November 13, 2008

Brown sugar (Recipe: mulled cider)

Mulled cider

If you've been reading The Perfect Pantry for a while, you know a lot about me.

You know that I live in Rhode Island, in a log house in the woods, with a nice kitchen and an herb garden and a fire pit outside.

You know that I love Asian noodles and coffee and that stuff that isn't really mayonnaise.

You know that I am old... old enough to think of this whenever someone says brown sugar...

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November 4, 2008

Gifts for food lovers: Think outside the box (Recipe: hot buttered rum)

Part One of an eight-part series.

Sf1
Mighty World Farmer's Market, from Jeffrey's Toys, Market Street, San Francisco

My father wasn't the most creative gift giver in the world.

For every occasion, he went to the same jewelry store and picked out a brooch or necklace much fancier than anything my mother would wear for everyday. Some she loved, some she didn't, but she believed that gifts should be for the person, not for the household, and, to his credit, my dad never put a big red bow on a washing machine.

My mother wasn't a food person. If she were, she might have loved a sesame seed grinder, a tagine, a stack of cookbooks, or a Viking six-burner stove -- all gifts for the household, but all things a foodie might love. I know. I love mine.

Call me crazy, but I'd much rather get a hand-carved wooden spoon than a piece of jewelry.

My husband Ted knows that about me, and over the past 18 years, since food writing became my work, he's become the most creative searcher-outer of eclectic, fun, practical, interesting, wacky, lovely, and downright cool stuff, whether from halfway around the world, or around the corner.

Inspired by Ted's ideas, and by gifts I've received and purchased for my food friends, every Tuesday from now until your favorite December holidays I'll be sharing gift suggestions for the food lover in your life.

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July 24, 2008

Lemons, flamenco, and a summer sangria recipe

Sangria1

It's an upside-down summer day.

A thank-goodness-it's-almost-Friday day.

A tomorrow-is-my-friend-Cindy's-50th-birthday day.

So please, just for today, make the recipe first. Get it into the fridge. You'll have plenty of time to read all about the lemon and its many attributes while the sangria is chilling.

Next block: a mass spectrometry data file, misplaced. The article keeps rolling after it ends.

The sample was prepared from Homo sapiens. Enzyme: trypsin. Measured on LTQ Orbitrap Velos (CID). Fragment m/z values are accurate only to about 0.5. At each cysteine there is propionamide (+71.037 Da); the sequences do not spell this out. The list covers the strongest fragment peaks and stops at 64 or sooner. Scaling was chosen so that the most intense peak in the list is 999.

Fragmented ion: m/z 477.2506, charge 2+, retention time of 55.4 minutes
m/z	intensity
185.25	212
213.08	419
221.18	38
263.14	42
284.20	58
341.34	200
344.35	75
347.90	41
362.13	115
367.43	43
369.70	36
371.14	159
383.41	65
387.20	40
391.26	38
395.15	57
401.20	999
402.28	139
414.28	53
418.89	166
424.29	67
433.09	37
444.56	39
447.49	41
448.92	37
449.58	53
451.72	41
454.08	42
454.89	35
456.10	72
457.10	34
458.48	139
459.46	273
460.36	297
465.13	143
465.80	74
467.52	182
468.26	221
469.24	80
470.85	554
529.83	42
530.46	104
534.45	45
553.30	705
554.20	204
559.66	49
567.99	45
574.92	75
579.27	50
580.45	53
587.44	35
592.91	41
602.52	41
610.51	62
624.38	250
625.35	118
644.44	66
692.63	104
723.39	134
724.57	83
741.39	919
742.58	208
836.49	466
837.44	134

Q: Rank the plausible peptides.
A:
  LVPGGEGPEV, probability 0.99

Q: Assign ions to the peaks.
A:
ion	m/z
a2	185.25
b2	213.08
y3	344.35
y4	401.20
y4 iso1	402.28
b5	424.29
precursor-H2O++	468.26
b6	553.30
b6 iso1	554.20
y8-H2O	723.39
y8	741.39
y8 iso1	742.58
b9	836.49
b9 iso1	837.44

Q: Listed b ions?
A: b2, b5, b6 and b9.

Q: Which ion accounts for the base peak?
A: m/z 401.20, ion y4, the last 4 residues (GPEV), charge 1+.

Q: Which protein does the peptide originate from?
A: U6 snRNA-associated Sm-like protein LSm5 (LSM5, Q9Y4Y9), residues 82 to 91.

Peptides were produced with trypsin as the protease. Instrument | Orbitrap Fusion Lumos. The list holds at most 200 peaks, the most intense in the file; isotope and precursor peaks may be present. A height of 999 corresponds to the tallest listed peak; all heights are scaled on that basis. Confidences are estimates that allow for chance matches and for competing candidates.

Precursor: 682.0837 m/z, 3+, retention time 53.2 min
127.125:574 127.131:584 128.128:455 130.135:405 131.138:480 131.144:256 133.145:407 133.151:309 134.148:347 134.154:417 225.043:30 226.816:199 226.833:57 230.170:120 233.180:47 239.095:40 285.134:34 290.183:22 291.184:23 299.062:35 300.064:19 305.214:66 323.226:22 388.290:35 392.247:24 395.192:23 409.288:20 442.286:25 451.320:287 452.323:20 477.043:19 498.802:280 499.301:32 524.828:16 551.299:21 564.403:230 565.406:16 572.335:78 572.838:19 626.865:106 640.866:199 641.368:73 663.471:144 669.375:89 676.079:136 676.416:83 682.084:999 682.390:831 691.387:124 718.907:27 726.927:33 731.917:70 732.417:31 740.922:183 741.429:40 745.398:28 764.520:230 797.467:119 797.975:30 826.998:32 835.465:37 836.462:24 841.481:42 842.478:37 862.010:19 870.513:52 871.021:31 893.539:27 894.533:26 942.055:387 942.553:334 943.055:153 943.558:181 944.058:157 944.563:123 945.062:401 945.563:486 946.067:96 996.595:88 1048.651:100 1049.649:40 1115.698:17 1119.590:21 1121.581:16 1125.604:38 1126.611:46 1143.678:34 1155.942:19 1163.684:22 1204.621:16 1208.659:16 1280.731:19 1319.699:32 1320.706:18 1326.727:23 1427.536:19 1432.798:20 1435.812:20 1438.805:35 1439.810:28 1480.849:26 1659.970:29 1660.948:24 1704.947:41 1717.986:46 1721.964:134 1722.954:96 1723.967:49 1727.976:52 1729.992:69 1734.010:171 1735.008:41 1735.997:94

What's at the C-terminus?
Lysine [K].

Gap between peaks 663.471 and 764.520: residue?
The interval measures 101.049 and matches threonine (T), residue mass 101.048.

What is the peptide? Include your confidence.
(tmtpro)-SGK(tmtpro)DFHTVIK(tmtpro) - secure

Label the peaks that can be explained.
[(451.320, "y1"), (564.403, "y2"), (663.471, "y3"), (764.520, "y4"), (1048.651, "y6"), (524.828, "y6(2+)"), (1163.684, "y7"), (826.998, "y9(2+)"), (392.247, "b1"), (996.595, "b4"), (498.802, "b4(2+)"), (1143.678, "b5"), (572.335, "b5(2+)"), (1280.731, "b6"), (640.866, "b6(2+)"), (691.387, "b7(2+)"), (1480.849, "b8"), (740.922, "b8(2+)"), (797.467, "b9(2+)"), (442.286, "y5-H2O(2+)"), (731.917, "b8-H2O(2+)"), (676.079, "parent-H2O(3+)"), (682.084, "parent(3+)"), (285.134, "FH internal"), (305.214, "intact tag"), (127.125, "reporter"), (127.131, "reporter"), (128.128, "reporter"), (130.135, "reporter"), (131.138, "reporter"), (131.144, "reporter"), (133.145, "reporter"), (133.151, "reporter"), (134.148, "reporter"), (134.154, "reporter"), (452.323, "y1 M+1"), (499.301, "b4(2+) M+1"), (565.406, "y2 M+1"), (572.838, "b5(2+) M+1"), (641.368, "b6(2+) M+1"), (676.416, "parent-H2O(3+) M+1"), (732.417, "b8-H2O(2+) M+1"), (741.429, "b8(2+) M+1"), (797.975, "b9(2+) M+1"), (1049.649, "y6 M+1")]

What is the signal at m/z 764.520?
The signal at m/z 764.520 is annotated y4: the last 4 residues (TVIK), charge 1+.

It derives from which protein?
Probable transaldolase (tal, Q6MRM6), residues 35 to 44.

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June 22, 2008

Hibiscus (Recipe: apple-tea liqueur)

Hibiscus1

Guest post by Peter in Brazil

Hibiscus is in season in São Gonçalo do Rio das Pedras, and Cí­ntia's quintal (yard) is full of ruby-red-calyx-laden bushes. She sells them by the kilo (R$3,00 or about US$1.80 for 2.2 pounds), and so while her gardener, Maurí­cio, clips the pods from the plants, I wait and sip a glass of cool, pink, hibiscus ade in the shade of her orchidarium, thinking about exactly what I am going to do with three kilos.

I don't remember my first encounter with hibiscus, but I know it was in the 1970s. Perhaps it was Red Zinger, the popular Celestial Seasonings tea of that time, but more likely it was during my liqueur phase.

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March 13, 2008

Cardamom pods (Recipe: masalawali chai — Indian spiced tea)

Cardamompods1

Did you know that more than eighty percent of the world's export production of cardamom pods finds its way into cups of coffee?

Not into Starbucks mocha cappuccino.

Not into Peet's cafe au lait.

Not into the Dunkin' Donuts Great One my husband drinks almost every morning.

In Arab cultures, cardamom -- the world's third most expensive spice, after saffron and vanilla -- is added to coffee, as a sign of hospitality. Before guests are served, they are shown the green cardamom pods that will be used. The appearance of the pods is important; the more plump and perfect the pods, the more respect for the guest.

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About The Perfect Pantry®

  • My name is Lydia Walshin. From my log house kitchen in rural northwest Rhode Island, I share recipes that use what we keep in our pantries, the usual and not-so-usual ingredients that spice up our lives.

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